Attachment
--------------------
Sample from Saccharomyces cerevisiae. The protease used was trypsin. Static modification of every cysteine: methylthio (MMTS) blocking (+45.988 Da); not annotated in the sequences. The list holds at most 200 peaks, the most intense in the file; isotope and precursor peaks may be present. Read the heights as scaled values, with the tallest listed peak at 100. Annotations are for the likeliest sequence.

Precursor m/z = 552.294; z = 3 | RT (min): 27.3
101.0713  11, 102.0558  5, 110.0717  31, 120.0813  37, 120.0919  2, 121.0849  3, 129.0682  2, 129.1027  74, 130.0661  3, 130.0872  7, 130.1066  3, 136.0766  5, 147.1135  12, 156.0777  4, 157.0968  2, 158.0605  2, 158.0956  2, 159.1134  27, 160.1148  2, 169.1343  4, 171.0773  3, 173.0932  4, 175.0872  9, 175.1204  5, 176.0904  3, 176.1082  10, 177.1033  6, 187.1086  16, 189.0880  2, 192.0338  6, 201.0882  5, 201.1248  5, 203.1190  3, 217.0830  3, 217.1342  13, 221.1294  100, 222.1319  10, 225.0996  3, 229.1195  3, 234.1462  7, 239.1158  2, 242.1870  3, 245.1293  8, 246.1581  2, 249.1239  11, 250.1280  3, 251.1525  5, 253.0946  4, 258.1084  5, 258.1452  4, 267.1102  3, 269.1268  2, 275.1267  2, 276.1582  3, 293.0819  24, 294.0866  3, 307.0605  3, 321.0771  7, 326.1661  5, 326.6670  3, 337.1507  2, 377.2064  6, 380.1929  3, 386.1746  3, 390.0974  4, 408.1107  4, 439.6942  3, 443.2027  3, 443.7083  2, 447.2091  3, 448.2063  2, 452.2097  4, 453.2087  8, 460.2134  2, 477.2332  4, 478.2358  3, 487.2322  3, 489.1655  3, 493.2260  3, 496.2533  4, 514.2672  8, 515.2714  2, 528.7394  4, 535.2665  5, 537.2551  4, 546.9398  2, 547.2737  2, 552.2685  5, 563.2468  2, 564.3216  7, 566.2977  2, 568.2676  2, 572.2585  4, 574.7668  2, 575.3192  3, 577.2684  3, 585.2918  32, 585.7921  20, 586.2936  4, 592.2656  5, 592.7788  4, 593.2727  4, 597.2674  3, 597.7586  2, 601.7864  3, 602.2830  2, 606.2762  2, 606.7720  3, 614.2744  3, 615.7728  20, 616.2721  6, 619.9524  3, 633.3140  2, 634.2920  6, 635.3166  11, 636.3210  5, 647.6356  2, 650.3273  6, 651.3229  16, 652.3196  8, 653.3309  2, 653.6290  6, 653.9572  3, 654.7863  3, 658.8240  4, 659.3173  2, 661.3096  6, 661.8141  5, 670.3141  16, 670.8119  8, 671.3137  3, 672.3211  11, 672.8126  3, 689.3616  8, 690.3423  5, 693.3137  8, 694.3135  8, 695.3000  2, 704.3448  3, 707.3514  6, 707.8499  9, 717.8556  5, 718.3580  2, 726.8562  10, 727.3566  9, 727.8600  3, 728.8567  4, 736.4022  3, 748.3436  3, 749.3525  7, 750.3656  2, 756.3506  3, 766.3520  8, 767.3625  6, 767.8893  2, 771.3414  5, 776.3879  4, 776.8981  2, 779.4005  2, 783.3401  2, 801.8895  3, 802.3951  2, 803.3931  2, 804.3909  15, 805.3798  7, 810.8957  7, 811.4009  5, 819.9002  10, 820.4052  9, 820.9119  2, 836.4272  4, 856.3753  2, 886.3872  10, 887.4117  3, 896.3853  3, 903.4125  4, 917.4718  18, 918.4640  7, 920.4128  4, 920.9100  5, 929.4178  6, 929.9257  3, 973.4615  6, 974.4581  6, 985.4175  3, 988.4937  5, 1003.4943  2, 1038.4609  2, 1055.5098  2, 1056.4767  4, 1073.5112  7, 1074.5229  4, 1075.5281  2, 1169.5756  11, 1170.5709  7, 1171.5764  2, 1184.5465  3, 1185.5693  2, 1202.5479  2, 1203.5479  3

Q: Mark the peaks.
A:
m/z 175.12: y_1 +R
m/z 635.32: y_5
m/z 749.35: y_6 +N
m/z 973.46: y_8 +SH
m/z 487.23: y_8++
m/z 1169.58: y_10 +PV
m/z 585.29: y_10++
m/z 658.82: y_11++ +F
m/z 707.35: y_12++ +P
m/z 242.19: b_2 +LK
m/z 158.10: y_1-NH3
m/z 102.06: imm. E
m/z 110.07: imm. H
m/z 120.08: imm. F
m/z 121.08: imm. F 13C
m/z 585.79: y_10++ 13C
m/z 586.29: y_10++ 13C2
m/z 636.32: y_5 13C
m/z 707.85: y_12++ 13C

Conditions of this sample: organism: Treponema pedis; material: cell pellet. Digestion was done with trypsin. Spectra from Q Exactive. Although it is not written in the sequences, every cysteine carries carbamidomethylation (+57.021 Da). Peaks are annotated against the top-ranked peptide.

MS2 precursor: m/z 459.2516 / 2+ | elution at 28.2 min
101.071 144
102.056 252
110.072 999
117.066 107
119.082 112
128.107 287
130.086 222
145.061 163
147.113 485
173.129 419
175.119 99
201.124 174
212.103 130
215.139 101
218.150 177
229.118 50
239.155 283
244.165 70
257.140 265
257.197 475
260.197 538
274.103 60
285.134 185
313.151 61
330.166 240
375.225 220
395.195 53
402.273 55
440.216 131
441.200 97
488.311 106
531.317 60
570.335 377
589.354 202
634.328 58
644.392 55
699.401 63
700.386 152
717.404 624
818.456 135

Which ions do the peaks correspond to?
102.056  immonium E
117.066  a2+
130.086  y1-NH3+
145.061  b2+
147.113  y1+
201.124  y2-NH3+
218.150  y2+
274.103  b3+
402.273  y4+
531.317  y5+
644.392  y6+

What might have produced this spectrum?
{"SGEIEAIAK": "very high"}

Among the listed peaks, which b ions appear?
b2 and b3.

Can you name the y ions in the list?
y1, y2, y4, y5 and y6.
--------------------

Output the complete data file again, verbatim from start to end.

Sample from Saccharomyces cerevisiae. The protease used was trypsin. Static modification of every cysteine: methylthio (MMTS) blocking (+45.988 Da); not annotated in the sequences. The list holds at most 200 peaks, the most intense in the file; isotope and precursor peaks may be present. Read the heights as scaled values, with the tallest listed peak at 100. Annotations are for the likeliest sequence.

Precursor m/z = 552.294; z = 3 | RT (min): 27.3
101.0713  11, 102.0558  5, 110.0717  31, 120.0813  37, 120.0919  2, 121.0849  3, 129.0682  2, 129.1027  74, 130.0661  3, 130.0872  7, 130.1066  3, 136.0766  5, 147.1135  12, 156.0777  4, 157.0968  2, 158.0605  2, 158.0956  2, 159.1134  27, 160.1148  2, 169.1343  4, 171.0773  3, 173.0932  4, 175.0872  9, 175.1204  5, 176.0904  3, 176.1082  10, 177.1033  6, 187.1086  16, 189.0880  2, 192.0338  6, 201.0882  5, 201.1248  5, 203.1190  3, 217.0830  3, 217.1342  13, 221.1294  100, 222.1319  10, 225.0996  3, 229.1195  3, 234.1462  7, 239.1158  2, 242.1870  3, 245.1293  8, 246.1581  2, 249.1239  11, 250.1280  3, 251.1525  5, 253.0946  4, 258.1084  5, 258.1452  4, 267.1102  3, 269.1268  2, 275.1267  2, 276.1582  3, 293.0819  24, 294.0866  3, 307.0605  3, 321.0771  7, 326.1661  5, 326.6670  3, 337.1507  2, 377.2064  6, 380.1929  3, 386.1746  3, 390.0974  4, 408.1107  4, 439.6942  3, 443.2027  3, 443.7083  2, 447.2091  3, 448.2063  2, 452.2097  4, 453.2087  8, 460.2134  2, 477.2332  4, 478.2358  3, 487.2322  3, 489.1655  3, 493.2260  3, 496.2533  4, 514.2672  8, 515.2714  2, 528.7394  4, 535.2665  5, 537.2551  4, 546.9398  2, 547.2737  2, 552.2685  5, 563.2468  2, 564.3216  7, 566.2977  2, 568.2676  2, 572.2585  4, 574.7668  2, 575.3192  3, 577.2684  3, 585.2918  32, 585.7921  20, 586.2936  4, 592.2656  5, 592.7788  4, 593.2727  4, 597.2674  3, 597.7586  2, 601.7864  3, 602.2830  2, 606.2762  2, 606.7720  3, 614.2744  3, 615.7728  20, 616.2721  6, 619.9524  3, 633.3140  2, 634.2920  6, 635.3166  11, 636.3210  5, 647.6356  2, 650.3273  6, 651.3229  16, 652.3196  8, 653.3309  2, 653.6290  6, 653.9572  3, 654.7863  3, 658.8240  4, 659.3173  2, 661.3096  6, 661.8141  5, 670.3141  16, 670.8119  8, 671.3137  3, 672.3211  11, 672.8126  3, 689.3616  8, 690.3423  5, 693.3137  8, 694.3135  8, 695.3000  2, 704.3448  3, 707.3514  6, 707.8499  9, 717.8556  5, 718.3580  2, 726.8562  10, 727.3566  9, 727.8600  3, 728.8567  4, 736.4022  3, 748.3436  3, 749.3525  7, 750.3656  2, 756.3506  3, 766.3520  8, 767.3625  6, 767.8893  2, 771.3414  5, 776.3879  4, 776.8981  2, 779.4005  2, 783.3401  2, 801.8895  3, 802.3951  2, 803.3931  2, 804.3909  15, 805.3798  7, 810.8957  7, 811.4009  5, 819.9002  10, 820.4052  9, 820.9119  2, 836.4272  4, 856.3753  2, 886.3872  10, 887.4117  3, 896.3853  3, 903.4125  4, 917.4718  18, 918.4640  7, 920.4128  4, 920.9100  5, 929.4178  6, 929.9257  3, 973.4615  6, 974.4581  6, 985.4175  3, 988.4937  5, 1003.4943  2, 1038.4609  2, 1055.5098  2, 1056.4767  4, 1073.5112  7, 1074.5229  4, 1075.5281  2, 1169.5756  11, 1170.5709  7, 1171.5764  2, 1184.5465  3, 1185.5693  2, 1202.5479  2, 1203.5479  3

Q: Mark the peaks.
A:
m/z 175.12: y_1 +R
m/z 635.32: y_5
m/z 749.35: y_6 +N
m/z 973.46: y_8 +SH
m/z 487.23: y_8++
m/z 1169.58: y_10 +PV
m/z 585.29: y_10++
m/z 658.82: y_11++ +F
m/z 707.35: y_12++ +P
m/z 242.19: b_2 +LK
m/z 158.10: y_1-NH3
m/z 102.06: imm. E
m/z 110.07: imm. H
m/z 120.08: imm. F
m/z 121.08: imm. F 13C
m/z 585.79: y_10++ 13C
m/z 586.29: y_10++ 13C2
m/z 636.32: y_5 13C
m/z 707.85: y_12++ 13C

Conditions of this sample: organism: Treponema pedis; material: cell pellet. Digestion was done with trypsin. Spectra from Q Exactive. Although it is not written in the sequences, every cysteine carries carbamidomethylation (+57.021 Da). Peaks are annotated against the top-ranked peptide.

MS2 precursor: m/z 459.2516 / 2+ | elution at 28.2 min
101.071 144
102.056 252
110.072 999
117.066 107
119.082 112
128.107 287
130.086 222
145.061 163
147.113 485
173.129 419
175.119 99
201.124 174
212.103 130
215.139 101
218.150 177
229.118 50
239.155 283
244.165 70
257.140 265
257.197 475
260.197 538
274.103 60
285.134 185
313.151 61
330.166 240
375.225 220
395.195 53
402.273 55
440.216 131
441.200 97
488.311 106
531.317 60
570.335 377
589.354 202
634.328 58
644.392 55
699.401 63
700.386 152
717.404 624
818.456 135

Which ions do the peaks correspond to?
102.056  immonium E
117.066  a2+
130.086  y1-NH3+
145.061  b2+
147.113  y1+
201.124  y2-NH3+
218.150  y2+
274.103  b3+
402.273  y4+
531.317  y5+
644.392  y6+

What might have produced this spectrum?
{"SGEIEAIAK": "very high"}

Among the listed peaks, which b ions appear?
b2 and b3.

Can you name the y ions in the list?
y1, y2, y4, y5 and y6.